Advancing Diabetes Research: Mark Huising Receives Faculty Research Award

Picture of mark working on a microscope
For his discovery of a new type of insulin-producing cell, among other research contributions featured in the journal Cell Metabolism, Associate Professor Mark Huising, Department of Neurobiology, Physiology and Behavior, was awarded the 2017-2018 College of Biological Sciences Faculty Research Award. David Slipher/UC Davis

Science is about advancing knowledge, work that requires dedication and tenacity. Another component is a keen and critical eye, as discovery is predicated on

synthesizing and evaluating the work that came before. 

For his discovery of a new type of insulin-producing cell, among other research contributions featured in the journal Cell Metabolism, Associate Professor Mark Huising, Department of Neurobiology, Physiology and Behavior, was awarded the 2017-2018 College of Biological Sciences Faculty Research Award.

“When it comes to research, College of Biological Sciences faculty are at the forefront of discovery,” said College of Biological Sciences Dean Mark Winey. “Dr. Huising’s research is changing the way scientists look at diabetes, questioning prior research and providing new ideas for treatment. His research and discoveries are advancing our understanding of human health and truly add to the legacy of the College of Biological Sciences.”  

“There’s great science happening at the college and to receive the CBS Faculty Research Award is just a wonderful recognition by your peers, which is always a good feeling.” -Mark Huising

picture of a cell from a microscope
Pancreatic islets make insulin in response to blood glucose. In this image, cells are stained red for insulin and green for a marker of mature beta cells, so the mature cells are green/orange. Red cells at the edges are a newly discovered type of immature insulin-producing cell. Mark Huising/UC Davis

Redefining beta cells

Huising’s research focuses on diabetes, a disease that affects more than 30 million adults and is the seventh leading cause of death in the United States, according to the Center for Disease Control and Prevention. In type 1 diabetes, the body fails to create enough insulin, a hormone produced by the pancreas that regulates cellular intake of nutrients. With type 2 diabetes, cells no longer respond efficiently to insulin.  

For decades, scientists have studied pancreatic cells, focusing on hormone-producing regions called pancreatic islets, to understand the pathogenesis of diabetes. What’s known about type 1 diabetes is that the body kills and fails to regenerate beta cells, which signal insulin secretion.

In a paper titled “Virgin Beta Cells Persist throughout Life at a Neogenic Niche within Pancreatic Islets,” Huising reported the discovery of a new type of beta cell originating at the edge of the pancreatic islet.

“The discovery of a persistent population of immature beta cells is a distinct departure from the prevailing dogma in Mark’s field that holds new beta cells can only be derived from self-replication of existing mature beta cells,” said Professor W. Martin Usrey, chair of the Department of Neurobiology, Physiology and Behavior.

“Acutely aware of the conceptual novelty of his observations and striving to leave no doubt regarding the veracity of his discovery, Mark has delivered a true tour-de-force with this paper."  -Marty Usrey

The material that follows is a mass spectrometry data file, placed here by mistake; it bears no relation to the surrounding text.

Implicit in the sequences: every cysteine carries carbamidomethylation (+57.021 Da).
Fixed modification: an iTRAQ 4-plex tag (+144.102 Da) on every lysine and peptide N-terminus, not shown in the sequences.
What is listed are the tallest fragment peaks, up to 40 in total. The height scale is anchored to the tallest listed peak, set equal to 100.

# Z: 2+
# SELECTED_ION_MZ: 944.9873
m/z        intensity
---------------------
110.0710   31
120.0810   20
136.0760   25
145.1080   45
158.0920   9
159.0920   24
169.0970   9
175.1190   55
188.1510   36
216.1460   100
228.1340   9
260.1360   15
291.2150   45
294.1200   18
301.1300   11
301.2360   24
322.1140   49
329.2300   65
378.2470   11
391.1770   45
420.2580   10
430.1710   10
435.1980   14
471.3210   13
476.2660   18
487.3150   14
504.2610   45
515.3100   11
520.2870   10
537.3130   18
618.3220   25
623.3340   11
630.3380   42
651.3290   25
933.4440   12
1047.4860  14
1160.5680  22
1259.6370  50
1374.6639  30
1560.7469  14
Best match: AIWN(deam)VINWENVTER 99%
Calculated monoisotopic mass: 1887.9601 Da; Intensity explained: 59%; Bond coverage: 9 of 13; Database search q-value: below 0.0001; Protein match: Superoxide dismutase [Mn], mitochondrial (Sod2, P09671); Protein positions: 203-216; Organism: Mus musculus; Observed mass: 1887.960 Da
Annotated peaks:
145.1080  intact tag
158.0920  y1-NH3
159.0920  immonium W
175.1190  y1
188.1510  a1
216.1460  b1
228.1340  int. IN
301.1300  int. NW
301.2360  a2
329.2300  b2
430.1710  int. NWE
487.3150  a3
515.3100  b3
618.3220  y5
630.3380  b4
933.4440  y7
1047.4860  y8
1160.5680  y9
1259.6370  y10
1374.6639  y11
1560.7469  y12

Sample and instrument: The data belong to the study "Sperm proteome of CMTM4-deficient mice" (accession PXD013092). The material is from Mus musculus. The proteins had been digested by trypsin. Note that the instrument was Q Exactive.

Making an impact and questioning diabetes research

According to Usrey, Huising’s paper was cited 16 times within a year of its publication. Huising also received numerous invitations to present research at various events and meetings, including the University of British Columbia Diabetes Day, the Gordon Conference on Pancreatic Diseases, the American Diabetes Association meeting and the Keystone Conference in Islet Biology, among others. The paper was also featured in Cell Metabolism’s “Best of 2017” issue.

“In essence, there’s nothing remarkable about these new cells that we found except for the fact that they stick around throughout life,” said Huising. “And that flew in the face and still flies in the face of the dogma in the field, which has concluded that all beta cells arise by replication of existing beta cells after you’ve exceed a certain postnatal age.”

In another paper published in 2017 by Cell MetabolismHuising and lab colleagues raised questions regarding a study published in Cell that suggested an antimalarial drug could help treat type 1 diabetes. The paper highlighted the importance of reproducibility in science.  

A new pathway to treatment?

Currently, Huising is continuing his research on pancreatic islets, with a focus on the maturation process of the new beta cell type he discovered. If the new beta cells mature, it would mean a new therapeutic avenue for introducing the cells into patients with type 1 diabetes.  

“Mark’s findings have significant implications in the context of type 1 diabetes, where regeneration of beta cell mass by replication of existing beta cells is no longer an option for most patients,” said Usrey.

Picture of mark receiving the award
From left to right: Department of Neurobiology, Physiology and Behavior Chair Martin Usrey, Associate Professor Mark Huising and College of Biological Sciences Dean Mark Winey stand together at the college's Fall Welcome event. David Slipher/UC Davis

 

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